Sunday, September 09, 2007

I met a noodler once, in a dank bar down alligator alley during the road trip years. Alex slid in next to him at the counter; or at least, he would have slid, but the stool was sticky and had one leg that threatened to buckle, so he lifted himself gingerly on to the seat. The man's hands were scarred, the skin buckled and twisted, wrapped around his glass. Half of his right index finger was missing, lost to a snapping turtle. That's the danger with noodling, with plunging your hands into murky holes in the hope that what bites you on the hand is what you want to be bitten by. I remember hearing stories about noodlers who accidentally stuck their arms into a nest of moccasins, men who had not compensated for the weight of the creature they would be pulling to the surface and drowned with their hand clamped firmly in the mouth of a fish. Swamp justice is harsh and biblical in that way.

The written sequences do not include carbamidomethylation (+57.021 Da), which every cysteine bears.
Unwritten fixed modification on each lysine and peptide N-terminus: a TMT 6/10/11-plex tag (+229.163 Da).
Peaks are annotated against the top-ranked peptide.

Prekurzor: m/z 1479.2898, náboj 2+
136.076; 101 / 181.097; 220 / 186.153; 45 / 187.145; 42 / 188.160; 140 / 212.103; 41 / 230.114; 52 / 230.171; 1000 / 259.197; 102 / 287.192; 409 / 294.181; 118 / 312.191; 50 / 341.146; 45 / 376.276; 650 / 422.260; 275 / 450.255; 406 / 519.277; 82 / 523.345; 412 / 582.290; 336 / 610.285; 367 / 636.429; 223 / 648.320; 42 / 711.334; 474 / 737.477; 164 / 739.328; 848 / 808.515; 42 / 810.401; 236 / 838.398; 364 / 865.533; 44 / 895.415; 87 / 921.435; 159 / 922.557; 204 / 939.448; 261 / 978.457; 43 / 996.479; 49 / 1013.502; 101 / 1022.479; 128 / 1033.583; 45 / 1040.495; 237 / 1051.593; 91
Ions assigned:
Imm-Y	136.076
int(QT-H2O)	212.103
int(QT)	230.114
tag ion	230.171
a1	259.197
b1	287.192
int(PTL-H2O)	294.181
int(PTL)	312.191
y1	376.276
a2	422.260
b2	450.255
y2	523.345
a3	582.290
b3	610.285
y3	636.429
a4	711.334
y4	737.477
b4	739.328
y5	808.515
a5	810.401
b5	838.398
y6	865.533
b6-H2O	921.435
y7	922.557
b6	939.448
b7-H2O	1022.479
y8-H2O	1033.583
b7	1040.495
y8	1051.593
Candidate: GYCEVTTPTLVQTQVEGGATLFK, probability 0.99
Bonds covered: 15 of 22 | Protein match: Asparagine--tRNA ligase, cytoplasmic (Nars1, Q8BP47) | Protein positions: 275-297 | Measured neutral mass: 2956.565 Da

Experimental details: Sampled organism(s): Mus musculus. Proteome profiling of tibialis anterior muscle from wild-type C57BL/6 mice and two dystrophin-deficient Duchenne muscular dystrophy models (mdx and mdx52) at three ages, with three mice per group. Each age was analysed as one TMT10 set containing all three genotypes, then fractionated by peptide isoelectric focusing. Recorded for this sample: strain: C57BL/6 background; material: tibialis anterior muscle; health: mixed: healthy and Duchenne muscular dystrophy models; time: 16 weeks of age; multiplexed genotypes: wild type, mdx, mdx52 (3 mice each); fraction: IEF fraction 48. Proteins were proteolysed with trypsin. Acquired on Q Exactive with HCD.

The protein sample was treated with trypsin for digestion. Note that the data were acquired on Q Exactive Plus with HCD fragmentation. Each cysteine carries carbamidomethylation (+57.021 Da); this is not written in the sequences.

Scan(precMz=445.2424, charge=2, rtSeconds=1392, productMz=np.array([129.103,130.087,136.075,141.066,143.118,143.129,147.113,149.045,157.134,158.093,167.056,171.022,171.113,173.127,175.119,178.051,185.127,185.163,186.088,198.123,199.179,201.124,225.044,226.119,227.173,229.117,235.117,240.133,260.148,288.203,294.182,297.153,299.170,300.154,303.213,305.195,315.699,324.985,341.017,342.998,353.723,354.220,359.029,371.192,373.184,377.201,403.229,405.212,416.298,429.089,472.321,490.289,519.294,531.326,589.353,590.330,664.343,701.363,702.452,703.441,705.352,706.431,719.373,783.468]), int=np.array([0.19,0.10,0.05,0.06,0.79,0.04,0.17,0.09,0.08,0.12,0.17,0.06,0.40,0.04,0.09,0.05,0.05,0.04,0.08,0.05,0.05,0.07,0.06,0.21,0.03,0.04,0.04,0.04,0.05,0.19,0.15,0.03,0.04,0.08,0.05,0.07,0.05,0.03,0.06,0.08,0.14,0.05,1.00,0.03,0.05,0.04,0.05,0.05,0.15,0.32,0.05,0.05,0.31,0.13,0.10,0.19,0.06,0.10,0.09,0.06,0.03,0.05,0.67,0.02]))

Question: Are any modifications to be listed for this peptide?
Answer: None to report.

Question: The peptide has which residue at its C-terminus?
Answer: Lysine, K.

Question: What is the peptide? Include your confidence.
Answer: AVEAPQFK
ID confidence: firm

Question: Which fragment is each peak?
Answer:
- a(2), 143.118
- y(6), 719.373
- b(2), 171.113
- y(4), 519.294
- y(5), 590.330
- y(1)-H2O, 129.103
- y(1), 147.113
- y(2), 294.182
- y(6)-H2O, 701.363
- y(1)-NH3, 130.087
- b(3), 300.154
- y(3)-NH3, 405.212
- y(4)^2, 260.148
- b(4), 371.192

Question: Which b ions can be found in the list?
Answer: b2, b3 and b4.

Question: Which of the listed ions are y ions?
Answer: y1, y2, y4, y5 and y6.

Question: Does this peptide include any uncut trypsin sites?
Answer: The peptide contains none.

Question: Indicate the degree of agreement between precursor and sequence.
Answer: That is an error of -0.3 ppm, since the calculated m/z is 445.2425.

Yesterday, as the bus sat at a red light, I watched a man in khakis and a button-down shirt stand in the park and practice his fly fishing casts, tossing a bright yellow line back and forth across the grass. At least from a distance, both of his hands appeared to be intact.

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